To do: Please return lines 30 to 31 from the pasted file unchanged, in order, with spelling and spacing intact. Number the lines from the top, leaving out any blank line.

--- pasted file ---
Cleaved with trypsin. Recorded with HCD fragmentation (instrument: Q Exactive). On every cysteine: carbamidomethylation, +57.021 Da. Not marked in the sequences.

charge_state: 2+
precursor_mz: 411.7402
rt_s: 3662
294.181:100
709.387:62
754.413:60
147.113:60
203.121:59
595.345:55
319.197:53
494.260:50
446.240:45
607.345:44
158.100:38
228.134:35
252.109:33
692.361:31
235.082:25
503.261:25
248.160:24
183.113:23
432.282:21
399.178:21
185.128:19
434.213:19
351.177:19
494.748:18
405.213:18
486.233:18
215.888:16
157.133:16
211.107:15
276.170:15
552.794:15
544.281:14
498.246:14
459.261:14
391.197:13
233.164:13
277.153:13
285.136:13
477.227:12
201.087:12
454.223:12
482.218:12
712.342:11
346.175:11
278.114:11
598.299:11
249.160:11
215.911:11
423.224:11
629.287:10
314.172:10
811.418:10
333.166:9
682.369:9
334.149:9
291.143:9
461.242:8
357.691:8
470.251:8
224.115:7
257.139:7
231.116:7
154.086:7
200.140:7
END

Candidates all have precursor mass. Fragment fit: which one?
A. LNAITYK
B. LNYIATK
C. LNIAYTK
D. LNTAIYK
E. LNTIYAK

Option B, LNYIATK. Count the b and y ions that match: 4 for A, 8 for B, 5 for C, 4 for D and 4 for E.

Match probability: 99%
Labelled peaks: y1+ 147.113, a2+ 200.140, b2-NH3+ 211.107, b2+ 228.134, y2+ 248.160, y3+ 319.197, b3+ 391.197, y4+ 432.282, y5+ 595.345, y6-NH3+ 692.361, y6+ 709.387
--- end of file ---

486.233:18
215.888:16